Do you know your cost of capital?

, , , ,

The other day I was talking to a few local business owners and I asked them if they knew what their cost of capital was. I got a few blank stares.

When we discussed the issue further, people started to warm up to the idea that the cost of capital can be viewed in terms of opportunity costs:

1. One owner said his cost of capital was the interest rate on his bank loans. I suppose he was 100% debt financed and probably not planning to refinance any time soon! Good luck to him!

2. A second owner said he took out all his savings from the bank and put it into his business. Since the bank deposit rate was so low, he figured his opportunity cost was pretty low as well. He has a point, though he must realize that he has moved into a higher risk category by withdrawing his money from the bank and investing it in a start-up business.

3. Another business owner said he started his company by borrowing from his relatives. Since they haven’t asked for it back he assumes its cost is zero. But he does pay a price, I suppose: at family gatherings he gets dirty looks from his relatives and his wife gives him constant grief. He suspects that the relatives complain about him to his wife.

Since all three owners want to expand their businesses, they asked me if I could recommend new sources of finance. I thought of sending them to our P4 candidates (after the exam!).

My 85kg and ratio analysis…

, , , ,

I weigh 85kg (approx 13.5 stone or 187lbs).

So, how am I doing weight wise? More to the point, what has this got to do with the exams?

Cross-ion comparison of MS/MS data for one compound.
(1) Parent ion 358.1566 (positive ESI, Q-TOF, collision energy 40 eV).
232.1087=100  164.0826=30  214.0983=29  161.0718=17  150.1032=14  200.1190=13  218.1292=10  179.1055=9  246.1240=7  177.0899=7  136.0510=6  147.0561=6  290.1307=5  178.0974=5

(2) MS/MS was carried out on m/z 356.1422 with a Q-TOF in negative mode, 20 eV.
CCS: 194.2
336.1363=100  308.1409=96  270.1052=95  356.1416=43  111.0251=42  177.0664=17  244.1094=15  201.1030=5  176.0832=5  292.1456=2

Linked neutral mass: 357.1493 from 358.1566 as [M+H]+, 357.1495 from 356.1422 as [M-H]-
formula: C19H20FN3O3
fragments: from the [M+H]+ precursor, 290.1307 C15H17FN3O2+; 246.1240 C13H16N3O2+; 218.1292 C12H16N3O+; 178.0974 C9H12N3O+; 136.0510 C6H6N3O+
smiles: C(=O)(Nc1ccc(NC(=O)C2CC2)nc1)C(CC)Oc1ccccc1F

Ratio analysis is an important area of the syllabus and one overriding principle to remember when looking at ratio analysis is that a ratio is irrelevant when looked at in isolation. Ratios must be looked at against comparatives or benchmarks in order to interpret them and then to look at the underlying causes.

So, back to my weight of 85kg. How am I doing? Is my weight ok?

85kg by itself is irrelevant. We need to look at comparatives for somebody who is my gender and my height. For example, 85kg for an adult male with a height of 1.90m (6 foot, 3 inches) is a healthy weight. 85kg for an adult female with a height of 1.60m (5 foot, 3 inches) is an unhealthy weight with the person being classified as obese.

Using my example of 85kg, by comparing it with people who are the same height as me is in effect comparing it with “industry standards”.

What about my performance over time? Is my weight increasing, decreasing or remaining static when compared to last year and the year before. Comparing movements within this personal ratio analysis unfortunately reveals that my weight has increased.

Now onto the important issue behind ratio analysis and that is of looking at the underlying cause of the movement in the ratio. Unfortunately, it looks like the cake I have with my afternoon tea could be on the way out…